While merchandise inventory is represented as an asset on the company’s balance sheet, it does not directly appear on the company’s income statement, which reports revenue, expenses and profit or loss during a specific accounting period. However, changes in merchandise inventory during each period are reflected as expenses on the income statement. That’s because when merchandise inventory is sold, its cost is included in the COGS expenses on the income statement for that period.
Merchandise Inventory Turnover
Merchandise inventory turnover is an important business metric for retail operations’ management and strategy. Inventory turnover, also known as the inventory turnover ratio, is a measure of how quickly a company sells its inventory; it reflects the number of times a business sells and replaces its inventory during a given period. The inventory turnover ratio for an accounting period is calculated by dividing COGS by the average inventory during the period.
Tracking inventory turnover can help businesses drive pricing strategies, promotions, supplier and warehouse management and more. Generally speaking, high merchandise inventory turnover is desirable. It indicates that a retailer has better liquidity because it isn’t tying up too much of its money in unsold inventory. However, merchandise inventory turnover varies by industry. Grocery stores and fast-fashion retailers typically have higher inventory turnover, while high-end luxury retailers will have much lower turnover rates.
Merchandise Inventory Methods
Merchandise inventory can be measured in one of two ways — using a perpetual inventory system or a periodic system. A periodic system involves waiting until the end of an accounting period to tally unsold merchandise via physical inventory counts. Because inventory can be such a large and important part of a retailer’s total assets, even companies that use a perpetual system often conduct a physical inventory count at the end of each accounting period to check that their records are accurate.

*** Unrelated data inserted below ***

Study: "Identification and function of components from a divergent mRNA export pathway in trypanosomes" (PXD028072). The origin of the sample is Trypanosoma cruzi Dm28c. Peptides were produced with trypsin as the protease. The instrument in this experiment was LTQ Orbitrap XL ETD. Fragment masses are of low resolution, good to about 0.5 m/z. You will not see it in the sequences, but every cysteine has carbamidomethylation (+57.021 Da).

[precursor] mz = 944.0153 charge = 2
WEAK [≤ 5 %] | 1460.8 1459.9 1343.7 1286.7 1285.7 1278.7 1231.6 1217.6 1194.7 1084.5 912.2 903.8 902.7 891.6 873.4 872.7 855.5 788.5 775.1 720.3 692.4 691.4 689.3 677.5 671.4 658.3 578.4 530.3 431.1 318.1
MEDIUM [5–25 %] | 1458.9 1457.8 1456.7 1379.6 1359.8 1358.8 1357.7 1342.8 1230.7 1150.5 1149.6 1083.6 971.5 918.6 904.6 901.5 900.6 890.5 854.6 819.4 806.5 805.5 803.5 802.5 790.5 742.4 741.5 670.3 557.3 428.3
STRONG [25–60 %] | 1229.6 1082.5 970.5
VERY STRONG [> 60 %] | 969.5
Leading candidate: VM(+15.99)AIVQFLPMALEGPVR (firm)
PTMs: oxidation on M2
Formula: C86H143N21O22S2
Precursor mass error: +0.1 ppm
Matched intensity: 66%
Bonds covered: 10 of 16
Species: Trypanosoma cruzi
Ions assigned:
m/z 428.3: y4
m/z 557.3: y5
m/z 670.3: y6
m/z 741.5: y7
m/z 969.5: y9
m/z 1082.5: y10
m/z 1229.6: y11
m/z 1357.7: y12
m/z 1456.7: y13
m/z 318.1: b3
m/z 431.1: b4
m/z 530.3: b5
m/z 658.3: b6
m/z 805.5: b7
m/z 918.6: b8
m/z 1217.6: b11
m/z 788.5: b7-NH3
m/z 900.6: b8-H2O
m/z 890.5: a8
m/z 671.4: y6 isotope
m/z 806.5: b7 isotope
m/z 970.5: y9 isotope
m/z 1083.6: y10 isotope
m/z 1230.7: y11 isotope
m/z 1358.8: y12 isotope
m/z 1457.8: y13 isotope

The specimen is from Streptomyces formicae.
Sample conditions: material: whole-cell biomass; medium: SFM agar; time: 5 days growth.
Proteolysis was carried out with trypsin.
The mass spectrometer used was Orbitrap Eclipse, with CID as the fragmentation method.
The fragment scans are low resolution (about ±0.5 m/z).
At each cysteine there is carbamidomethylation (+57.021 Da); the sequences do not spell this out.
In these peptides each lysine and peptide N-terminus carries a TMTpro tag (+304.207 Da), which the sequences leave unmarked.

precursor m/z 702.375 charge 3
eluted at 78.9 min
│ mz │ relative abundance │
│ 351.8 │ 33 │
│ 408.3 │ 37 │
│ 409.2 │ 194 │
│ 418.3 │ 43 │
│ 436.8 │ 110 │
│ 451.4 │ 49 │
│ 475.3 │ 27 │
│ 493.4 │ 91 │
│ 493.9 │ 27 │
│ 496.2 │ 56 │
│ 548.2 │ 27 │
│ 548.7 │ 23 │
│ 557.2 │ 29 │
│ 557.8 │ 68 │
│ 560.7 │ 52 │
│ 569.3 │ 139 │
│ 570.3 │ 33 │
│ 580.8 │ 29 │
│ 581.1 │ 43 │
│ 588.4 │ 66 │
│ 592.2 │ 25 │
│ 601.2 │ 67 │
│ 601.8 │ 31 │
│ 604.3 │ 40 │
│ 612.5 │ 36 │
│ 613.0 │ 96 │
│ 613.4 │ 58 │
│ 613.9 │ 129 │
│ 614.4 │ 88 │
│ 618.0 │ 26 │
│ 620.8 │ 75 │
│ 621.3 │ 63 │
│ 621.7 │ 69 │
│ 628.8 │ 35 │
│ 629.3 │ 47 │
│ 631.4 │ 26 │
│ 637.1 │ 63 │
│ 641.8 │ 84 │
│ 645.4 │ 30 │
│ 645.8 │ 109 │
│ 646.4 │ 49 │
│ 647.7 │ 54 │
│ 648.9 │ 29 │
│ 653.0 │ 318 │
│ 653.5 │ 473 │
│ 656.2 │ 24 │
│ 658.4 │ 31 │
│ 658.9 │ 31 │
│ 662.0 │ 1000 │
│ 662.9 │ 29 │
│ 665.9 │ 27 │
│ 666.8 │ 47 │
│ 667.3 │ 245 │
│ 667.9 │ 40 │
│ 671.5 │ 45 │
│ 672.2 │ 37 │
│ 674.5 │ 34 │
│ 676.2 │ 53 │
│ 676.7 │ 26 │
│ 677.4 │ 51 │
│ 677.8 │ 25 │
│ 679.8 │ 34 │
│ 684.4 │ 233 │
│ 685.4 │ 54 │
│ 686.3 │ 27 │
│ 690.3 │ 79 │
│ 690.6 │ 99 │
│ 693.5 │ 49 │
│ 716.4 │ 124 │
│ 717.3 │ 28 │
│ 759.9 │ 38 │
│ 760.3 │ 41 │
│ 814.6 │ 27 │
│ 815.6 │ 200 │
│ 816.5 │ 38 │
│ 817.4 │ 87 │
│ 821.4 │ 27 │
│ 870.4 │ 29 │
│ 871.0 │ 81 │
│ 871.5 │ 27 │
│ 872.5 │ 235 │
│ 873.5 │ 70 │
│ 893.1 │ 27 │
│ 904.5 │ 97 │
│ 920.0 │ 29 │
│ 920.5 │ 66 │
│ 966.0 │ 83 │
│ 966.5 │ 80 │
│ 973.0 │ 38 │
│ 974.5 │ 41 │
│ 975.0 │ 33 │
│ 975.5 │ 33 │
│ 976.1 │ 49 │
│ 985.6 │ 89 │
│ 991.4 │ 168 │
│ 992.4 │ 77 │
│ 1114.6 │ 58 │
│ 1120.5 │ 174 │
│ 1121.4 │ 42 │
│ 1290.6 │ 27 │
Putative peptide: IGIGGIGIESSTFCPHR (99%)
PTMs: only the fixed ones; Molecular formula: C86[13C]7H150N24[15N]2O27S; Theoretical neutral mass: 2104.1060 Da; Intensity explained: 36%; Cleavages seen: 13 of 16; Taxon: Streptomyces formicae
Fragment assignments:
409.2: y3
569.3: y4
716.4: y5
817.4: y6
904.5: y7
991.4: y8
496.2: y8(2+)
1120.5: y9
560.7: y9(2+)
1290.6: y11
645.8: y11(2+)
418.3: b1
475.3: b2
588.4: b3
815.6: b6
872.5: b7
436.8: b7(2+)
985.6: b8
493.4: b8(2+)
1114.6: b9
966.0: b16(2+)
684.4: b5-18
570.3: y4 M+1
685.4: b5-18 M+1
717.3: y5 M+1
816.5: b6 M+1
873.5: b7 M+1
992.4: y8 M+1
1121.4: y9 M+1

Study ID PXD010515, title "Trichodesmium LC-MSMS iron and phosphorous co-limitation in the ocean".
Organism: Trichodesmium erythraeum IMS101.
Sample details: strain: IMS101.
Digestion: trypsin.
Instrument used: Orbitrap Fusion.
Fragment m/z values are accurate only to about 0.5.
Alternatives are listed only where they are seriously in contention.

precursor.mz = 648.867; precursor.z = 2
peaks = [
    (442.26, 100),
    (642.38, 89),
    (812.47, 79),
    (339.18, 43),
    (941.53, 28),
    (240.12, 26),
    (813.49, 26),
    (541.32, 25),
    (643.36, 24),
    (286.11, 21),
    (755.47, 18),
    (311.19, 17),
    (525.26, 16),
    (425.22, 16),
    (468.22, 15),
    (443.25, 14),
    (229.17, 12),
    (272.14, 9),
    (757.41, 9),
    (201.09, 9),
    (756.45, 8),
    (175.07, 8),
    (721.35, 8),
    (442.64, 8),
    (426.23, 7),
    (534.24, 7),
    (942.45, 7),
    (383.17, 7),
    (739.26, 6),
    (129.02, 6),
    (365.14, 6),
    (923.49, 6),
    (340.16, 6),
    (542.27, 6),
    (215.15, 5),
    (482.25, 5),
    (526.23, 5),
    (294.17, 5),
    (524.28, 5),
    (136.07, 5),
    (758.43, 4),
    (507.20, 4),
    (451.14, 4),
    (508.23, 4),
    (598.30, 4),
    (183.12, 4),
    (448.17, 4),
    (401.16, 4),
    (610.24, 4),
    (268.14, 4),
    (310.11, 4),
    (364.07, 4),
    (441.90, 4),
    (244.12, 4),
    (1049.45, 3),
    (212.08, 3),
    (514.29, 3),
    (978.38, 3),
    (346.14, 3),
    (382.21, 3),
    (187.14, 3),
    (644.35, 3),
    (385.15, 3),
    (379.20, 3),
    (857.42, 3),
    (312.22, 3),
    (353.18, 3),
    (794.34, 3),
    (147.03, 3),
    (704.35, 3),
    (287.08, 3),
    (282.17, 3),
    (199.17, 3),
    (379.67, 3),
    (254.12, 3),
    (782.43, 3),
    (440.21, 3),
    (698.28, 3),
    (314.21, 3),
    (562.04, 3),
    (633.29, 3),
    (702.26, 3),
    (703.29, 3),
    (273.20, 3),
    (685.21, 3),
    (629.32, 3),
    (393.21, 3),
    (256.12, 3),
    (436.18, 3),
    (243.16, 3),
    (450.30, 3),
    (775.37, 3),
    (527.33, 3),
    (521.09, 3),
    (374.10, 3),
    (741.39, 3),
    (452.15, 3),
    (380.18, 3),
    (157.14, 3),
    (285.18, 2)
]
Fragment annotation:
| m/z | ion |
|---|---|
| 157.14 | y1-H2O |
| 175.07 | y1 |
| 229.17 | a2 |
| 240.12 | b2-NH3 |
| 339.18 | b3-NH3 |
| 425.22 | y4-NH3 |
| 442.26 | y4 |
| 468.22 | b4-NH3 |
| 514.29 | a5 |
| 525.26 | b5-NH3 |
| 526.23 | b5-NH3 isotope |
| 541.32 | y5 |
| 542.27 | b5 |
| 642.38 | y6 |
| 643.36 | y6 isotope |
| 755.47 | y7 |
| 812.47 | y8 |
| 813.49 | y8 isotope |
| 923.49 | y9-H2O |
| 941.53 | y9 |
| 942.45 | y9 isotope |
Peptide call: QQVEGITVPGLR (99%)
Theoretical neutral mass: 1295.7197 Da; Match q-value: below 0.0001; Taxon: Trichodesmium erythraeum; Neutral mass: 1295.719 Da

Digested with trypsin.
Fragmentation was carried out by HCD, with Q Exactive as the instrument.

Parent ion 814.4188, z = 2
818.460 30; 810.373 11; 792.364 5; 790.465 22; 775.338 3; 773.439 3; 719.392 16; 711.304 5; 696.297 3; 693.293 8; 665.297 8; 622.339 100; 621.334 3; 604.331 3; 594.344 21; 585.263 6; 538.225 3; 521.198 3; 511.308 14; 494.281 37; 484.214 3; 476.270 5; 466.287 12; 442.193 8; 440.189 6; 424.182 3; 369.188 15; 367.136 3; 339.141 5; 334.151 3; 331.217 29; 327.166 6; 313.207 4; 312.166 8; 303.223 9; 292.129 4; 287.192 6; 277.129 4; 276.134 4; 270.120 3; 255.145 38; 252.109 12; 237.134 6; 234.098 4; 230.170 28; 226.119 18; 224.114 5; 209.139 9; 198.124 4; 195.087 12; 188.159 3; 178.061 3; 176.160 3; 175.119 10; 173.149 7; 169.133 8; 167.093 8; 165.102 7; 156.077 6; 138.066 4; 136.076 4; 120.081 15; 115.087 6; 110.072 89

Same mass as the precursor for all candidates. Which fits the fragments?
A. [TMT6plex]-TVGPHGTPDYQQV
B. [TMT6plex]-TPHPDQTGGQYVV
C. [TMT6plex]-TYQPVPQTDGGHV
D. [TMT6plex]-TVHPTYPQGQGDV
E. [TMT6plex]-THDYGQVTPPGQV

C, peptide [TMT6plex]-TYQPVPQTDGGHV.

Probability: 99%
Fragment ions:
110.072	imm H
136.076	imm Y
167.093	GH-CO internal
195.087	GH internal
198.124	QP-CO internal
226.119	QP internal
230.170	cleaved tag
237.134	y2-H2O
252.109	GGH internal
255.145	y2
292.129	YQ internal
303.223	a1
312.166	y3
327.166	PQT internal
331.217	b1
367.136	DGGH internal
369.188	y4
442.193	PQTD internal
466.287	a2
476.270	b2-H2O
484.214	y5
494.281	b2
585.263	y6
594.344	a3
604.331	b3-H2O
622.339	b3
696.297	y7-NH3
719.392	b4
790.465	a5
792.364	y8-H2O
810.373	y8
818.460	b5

Perpetual inventory method. Most large retailers and an increasing number of other companies take this approach. Their POS systems automatically record product sales and update merchandise inventory in real time. As each item is sold, its cost is removed from the current asset account and added to COGS. This reduces the possibility of human error when calculating inventory. It also gives business a real-time view of current inventory levels and key business and financial metrics such as inventory turnover and COGS.
Periodic inventory method. Smaller retailers may opt for the periodic method. This relies on physical inventory counts typically performed at the end of each accounting period; there’s no automated real-time inventory tracking. In some cases, retailers may perform a physical inventory count only at the end of each fiscal year, although it’s usually advisable to do physical counts at least quarterly or after high-demand periods. This manual inventory tracking approach is more prone to manual error than the perpetual method, and it means companies lack a real-time view of inventory levels and associated inventory metrics.
How to Calculate and Track Merchandise Inventory
In order to calculate the ending merchandise inventory at the close of an accounting period, a retailer must know the beginning merchandise inventory value, the total amount spent on additional merchandise inventory and COGS.
Calculating beginning merchandise inventory. The beginning (or opening) merchandise inventory is the value of inventory at the start of the period, before procuring any more inventory items or selling any existing inventory. The beginning inventory for the current period is simply the ending merchandise inventory value from the previous period.
Calculating merchandise inventory. The company adds to the beginning inventory the amount spent on additional inventory during the period. It then subtracts COGS. The formula is:
Ending merchandise inventory = beginning inventory + new inventory costs - cost of goods sold (COGS)